Skip to main content

Despite 1962 debacle, Nehru stated India’s position upfront. Will Modi come clean?

By Anand K Sahay*
One can perceive some important similarities between the border situation with China under Prime Minister Narendra Modi now, and the one that obtained in the tenure of the country’s first leader, Jawaharlal Nehru, leading eventually to the month-long clash in 1962 in which the Indian forces were routed, though they showed determination in icy conditions, and rare courage.
But there is also a major fundamental difference that highlights leadership qualities in one case and not the other, that privileges the idea of not shirking the responsibility of advancing the country’s claims even in the face of a military reverse, as Nehru showed. For China, this never ceased to be a matter of anxiety, in spite of its formidable military capability.
Here is the principal similarity between then and now. In 1962, in the western (Ladakh) sector and the eastern (North-East Frontier Agency) sector, the Chinese presented a vast array of forces and an assemblage of armament long before battle was joined, taking us by surprise. In 2020, a military confrontation may not materialise, but the Chinese have evidently prepared for one over a long period of time, catching the Indian side wholly unawares.
Unlike 60 years ago we now have satellite imagery, enough fighting forces on the ground, and infrastructure and logistics right up to the Line of Actual Control, in addition to functioning airfields and suitable aircraft all across the Chinese front. But none of this has removed the factor of surprise.
In sum, in spite of the continual and rapid build-up in our state of preparedness, especially in the last 15 years, we were not prepared. We were found wanting when the crunch came. We were presented with a fait accompli, with the People's Liberation Army (PLA) crossing our front yard and knocking on our door in the Galwan River Valley, the north bank of the Pangong Lake, and apparently yet again in the Depsang Plains, from where we had obliged them to vacate in 2013.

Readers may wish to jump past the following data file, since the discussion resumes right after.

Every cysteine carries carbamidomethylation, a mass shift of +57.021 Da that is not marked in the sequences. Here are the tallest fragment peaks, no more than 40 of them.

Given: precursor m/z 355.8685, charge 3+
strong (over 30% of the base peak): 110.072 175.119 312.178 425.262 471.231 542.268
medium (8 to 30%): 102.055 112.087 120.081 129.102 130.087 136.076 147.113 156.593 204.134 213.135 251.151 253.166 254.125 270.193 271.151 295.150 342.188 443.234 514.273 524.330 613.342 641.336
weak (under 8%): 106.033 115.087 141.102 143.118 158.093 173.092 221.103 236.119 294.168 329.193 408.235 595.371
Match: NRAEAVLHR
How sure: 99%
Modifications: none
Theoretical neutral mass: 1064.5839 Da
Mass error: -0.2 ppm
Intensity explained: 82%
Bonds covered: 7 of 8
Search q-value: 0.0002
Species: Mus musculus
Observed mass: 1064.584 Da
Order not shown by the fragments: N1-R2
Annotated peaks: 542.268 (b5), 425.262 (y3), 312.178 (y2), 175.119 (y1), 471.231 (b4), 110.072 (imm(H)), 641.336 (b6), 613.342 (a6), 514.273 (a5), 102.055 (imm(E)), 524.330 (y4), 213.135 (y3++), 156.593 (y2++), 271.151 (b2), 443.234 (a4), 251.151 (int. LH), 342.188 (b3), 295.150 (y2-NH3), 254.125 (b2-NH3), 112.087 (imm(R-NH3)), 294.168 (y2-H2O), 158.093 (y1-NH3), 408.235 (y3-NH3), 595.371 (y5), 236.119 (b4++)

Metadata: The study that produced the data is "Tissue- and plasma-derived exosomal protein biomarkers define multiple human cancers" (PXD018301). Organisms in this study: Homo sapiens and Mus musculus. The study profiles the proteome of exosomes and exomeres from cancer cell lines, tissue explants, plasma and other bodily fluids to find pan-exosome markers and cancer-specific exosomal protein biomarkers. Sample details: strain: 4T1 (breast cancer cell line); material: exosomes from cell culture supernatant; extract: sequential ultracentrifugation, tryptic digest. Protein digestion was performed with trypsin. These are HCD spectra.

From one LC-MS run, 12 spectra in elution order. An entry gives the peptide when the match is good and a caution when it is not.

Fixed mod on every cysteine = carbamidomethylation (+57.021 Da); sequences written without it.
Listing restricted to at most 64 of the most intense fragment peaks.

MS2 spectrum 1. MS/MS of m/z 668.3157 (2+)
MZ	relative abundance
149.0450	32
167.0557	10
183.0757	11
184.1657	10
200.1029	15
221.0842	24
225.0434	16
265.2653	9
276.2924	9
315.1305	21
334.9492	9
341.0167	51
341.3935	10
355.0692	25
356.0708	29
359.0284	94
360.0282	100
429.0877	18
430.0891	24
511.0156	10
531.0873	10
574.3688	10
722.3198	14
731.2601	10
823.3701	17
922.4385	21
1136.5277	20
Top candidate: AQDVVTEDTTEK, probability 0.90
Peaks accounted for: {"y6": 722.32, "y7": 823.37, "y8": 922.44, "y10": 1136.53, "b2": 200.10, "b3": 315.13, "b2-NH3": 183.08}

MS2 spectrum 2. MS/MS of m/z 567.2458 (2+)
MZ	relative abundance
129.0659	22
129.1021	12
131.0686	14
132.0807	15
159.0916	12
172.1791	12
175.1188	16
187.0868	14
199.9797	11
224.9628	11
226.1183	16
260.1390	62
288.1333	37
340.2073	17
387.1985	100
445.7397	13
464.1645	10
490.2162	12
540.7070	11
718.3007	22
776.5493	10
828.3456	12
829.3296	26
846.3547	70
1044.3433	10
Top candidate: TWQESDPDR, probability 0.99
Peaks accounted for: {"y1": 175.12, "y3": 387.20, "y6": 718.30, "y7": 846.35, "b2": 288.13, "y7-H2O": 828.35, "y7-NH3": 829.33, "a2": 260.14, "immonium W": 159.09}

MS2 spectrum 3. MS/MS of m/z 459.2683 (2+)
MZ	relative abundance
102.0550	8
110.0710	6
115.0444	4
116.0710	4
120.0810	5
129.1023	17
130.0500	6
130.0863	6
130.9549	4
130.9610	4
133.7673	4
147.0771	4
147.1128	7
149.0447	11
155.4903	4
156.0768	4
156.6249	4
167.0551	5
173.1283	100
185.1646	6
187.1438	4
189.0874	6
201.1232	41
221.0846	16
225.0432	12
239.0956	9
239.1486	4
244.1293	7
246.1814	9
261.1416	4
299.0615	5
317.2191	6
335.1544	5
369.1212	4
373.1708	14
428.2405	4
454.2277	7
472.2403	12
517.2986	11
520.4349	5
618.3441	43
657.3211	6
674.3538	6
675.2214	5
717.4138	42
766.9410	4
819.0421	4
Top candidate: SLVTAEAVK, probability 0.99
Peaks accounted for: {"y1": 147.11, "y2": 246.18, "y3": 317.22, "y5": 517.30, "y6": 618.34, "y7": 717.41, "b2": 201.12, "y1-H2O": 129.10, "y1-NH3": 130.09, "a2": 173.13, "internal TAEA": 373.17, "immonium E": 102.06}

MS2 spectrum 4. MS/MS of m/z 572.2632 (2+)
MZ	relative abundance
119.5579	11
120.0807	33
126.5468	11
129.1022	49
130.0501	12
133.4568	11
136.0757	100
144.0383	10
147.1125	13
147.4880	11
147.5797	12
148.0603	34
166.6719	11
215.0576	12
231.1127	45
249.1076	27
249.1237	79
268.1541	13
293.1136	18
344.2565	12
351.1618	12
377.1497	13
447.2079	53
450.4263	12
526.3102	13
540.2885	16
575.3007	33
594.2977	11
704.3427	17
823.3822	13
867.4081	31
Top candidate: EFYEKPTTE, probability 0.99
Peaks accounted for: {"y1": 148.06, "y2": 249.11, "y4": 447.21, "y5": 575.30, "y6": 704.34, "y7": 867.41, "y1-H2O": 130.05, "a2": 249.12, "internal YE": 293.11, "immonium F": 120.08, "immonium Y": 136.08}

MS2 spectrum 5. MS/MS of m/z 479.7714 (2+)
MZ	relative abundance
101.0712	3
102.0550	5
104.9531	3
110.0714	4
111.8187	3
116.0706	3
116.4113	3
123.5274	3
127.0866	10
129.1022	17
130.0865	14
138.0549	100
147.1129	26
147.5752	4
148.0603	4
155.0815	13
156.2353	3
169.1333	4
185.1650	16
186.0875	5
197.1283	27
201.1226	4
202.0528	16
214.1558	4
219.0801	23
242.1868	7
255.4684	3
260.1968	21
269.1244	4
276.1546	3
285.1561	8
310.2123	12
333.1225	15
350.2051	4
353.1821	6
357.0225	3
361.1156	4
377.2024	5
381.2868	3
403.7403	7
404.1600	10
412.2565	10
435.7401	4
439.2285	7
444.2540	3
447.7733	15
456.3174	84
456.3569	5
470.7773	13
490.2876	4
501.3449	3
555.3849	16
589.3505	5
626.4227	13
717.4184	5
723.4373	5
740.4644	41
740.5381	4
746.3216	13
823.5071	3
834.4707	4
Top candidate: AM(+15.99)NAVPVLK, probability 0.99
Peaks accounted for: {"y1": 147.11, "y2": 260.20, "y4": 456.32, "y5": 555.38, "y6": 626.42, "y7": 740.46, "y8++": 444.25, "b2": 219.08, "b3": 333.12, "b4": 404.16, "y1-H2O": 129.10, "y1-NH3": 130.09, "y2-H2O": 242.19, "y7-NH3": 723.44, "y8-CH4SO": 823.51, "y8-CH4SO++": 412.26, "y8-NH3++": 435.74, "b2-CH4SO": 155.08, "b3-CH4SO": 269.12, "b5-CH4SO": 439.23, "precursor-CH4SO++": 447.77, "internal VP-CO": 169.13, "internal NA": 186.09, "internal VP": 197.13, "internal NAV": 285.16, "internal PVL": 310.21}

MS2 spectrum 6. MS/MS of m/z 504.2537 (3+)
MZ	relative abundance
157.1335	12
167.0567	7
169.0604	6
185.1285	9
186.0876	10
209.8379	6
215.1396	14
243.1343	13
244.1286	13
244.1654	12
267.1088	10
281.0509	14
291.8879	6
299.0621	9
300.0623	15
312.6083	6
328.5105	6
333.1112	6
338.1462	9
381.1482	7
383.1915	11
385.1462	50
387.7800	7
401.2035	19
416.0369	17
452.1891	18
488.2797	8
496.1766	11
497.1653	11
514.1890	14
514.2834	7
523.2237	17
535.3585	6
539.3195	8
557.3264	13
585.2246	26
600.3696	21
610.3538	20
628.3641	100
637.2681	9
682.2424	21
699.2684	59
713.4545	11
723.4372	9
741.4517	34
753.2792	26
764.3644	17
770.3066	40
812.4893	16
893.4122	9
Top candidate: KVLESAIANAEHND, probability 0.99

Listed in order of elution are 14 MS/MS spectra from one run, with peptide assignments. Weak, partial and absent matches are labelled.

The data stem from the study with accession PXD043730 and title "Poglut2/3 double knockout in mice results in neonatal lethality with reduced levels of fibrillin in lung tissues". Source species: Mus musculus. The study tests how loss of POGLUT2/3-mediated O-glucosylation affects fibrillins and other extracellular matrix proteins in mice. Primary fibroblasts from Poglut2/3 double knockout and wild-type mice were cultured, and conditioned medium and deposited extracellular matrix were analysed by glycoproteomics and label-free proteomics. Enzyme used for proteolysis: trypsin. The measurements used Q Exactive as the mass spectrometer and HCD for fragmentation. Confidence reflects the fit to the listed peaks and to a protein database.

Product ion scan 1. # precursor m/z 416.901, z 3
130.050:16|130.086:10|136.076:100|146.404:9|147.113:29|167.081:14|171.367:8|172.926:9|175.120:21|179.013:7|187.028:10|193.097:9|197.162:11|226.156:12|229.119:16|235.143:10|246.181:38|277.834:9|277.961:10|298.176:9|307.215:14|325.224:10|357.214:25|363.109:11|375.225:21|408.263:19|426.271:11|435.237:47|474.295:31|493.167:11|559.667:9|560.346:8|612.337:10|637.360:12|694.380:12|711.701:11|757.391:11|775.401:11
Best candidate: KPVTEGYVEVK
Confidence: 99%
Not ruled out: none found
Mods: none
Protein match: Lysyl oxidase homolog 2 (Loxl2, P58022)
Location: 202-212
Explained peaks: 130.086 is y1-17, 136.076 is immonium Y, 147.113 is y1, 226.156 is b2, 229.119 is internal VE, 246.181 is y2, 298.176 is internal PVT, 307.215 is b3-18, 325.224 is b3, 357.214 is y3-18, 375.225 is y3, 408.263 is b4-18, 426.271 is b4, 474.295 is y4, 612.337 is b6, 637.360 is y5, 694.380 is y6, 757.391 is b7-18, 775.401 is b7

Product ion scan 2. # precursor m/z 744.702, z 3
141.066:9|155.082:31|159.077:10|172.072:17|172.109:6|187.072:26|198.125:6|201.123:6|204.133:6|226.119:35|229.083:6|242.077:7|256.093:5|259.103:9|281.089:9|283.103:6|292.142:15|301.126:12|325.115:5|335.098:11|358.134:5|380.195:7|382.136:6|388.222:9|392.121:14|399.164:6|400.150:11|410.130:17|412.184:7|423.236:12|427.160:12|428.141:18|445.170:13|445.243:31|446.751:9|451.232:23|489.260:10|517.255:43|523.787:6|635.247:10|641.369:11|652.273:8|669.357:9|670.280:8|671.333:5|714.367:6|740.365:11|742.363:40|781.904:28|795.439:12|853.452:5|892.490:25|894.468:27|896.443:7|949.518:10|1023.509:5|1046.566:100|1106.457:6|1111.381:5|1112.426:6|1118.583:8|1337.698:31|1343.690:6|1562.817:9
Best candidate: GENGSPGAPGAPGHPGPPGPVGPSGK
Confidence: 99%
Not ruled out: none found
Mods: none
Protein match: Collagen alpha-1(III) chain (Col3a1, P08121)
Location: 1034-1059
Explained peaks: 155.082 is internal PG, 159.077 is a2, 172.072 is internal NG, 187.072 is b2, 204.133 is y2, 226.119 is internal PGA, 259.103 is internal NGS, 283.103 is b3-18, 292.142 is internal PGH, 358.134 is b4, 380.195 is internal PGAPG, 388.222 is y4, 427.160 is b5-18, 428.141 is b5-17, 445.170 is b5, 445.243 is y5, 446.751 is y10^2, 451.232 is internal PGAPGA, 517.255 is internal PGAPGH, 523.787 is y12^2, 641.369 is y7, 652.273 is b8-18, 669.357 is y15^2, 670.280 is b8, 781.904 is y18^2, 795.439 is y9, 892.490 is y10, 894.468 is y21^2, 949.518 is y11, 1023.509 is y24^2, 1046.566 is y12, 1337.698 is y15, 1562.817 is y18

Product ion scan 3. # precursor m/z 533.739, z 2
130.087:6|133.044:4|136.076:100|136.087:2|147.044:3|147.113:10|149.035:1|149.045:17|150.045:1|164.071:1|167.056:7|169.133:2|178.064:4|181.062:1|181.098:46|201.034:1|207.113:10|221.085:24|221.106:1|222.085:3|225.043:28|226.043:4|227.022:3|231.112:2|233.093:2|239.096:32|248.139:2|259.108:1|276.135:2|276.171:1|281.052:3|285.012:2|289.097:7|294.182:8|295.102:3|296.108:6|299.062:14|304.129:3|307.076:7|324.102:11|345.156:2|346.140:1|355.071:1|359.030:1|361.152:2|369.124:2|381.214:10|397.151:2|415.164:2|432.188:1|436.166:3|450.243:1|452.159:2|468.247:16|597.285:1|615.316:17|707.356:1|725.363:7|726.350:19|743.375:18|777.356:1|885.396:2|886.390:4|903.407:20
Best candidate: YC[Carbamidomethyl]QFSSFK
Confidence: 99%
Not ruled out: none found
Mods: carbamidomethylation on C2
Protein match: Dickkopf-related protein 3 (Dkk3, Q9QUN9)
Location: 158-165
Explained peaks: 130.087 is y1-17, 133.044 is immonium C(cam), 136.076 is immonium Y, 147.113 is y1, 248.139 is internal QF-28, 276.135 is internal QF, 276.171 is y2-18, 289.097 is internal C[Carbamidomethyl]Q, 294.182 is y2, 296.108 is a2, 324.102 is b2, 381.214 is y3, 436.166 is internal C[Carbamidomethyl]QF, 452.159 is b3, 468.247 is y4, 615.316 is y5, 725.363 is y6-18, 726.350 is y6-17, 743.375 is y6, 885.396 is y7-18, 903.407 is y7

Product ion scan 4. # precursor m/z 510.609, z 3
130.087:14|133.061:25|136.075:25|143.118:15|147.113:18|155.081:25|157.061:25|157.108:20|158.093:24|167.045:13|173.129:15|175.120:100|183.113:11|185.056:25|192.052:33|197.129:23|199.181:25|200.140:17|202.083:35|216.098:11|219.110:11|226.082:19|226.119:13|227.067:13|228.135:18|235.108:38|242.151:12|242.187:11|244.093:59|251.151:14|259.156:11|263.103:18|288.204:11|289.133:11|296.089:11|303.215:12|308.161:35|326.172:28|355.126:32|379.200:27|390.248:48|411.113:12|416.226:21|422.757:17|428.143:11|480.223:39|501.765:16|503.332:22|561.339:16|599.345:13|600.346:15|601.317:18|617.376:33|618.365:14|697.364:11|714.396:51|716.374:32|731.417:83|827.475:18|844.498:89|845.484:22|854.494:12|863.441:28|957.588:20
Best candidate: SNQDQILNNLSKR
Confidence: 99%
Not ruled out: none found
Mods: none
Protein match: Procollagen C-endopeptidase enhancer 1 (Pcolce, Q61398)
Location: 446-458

These locations of Chinese penetration prejudice our security inordinately and in a deeply disturbing way in that, if the PLA were to have its way, our base at Daultat Beg Oldie, which is practically the north-eastern- most tip of the former Jammu & Kashmir state (now in the Union Territory of Ladakh) still under our jurisdiction, can be cut off and be severely compromised.
This base affords us the geographical lookout to the Karakoram Pass to the east, and to the west to Gilgit (through which China’s vital road to the Gwadar Port crosses), and is in close proximity of the Siachen Glacier. A key consideration that lends great strategic value to this area is that this is the one region where the military forces of China can physically unite with Pakistan’s against India.
Nehru came under sharp criticism by leading politicians, including those in the Congress, yet held week-long session of Parliament amidst military reverses in Himalayas
Although the facts are not entirely clear on account of the government keeping a tight lid on them, it is hard to believe that reporting on China’s military build-up in Ladakh (and elsewhere) by our intelligence and military system will have failed in its entirety -- to such a degree that the higher military command and the political masters in Delhi won’t get a whiff of it (as had evidently happened in the case of Kargil when the Pakistanis penetrated fairly deep without New Delhi knowing).
To effectively prepare for the worst case scenario, and in order to maximise our state of security readiness, it is critical to go on asking the right questions and task independent experts without losing time to present a report to Parliament within a tight time-frame, in weeks, not months, since time is of the essence as there is a long summer ahead, which may be ideal to initiate hostilities from the Chinese end, or conceivably our own.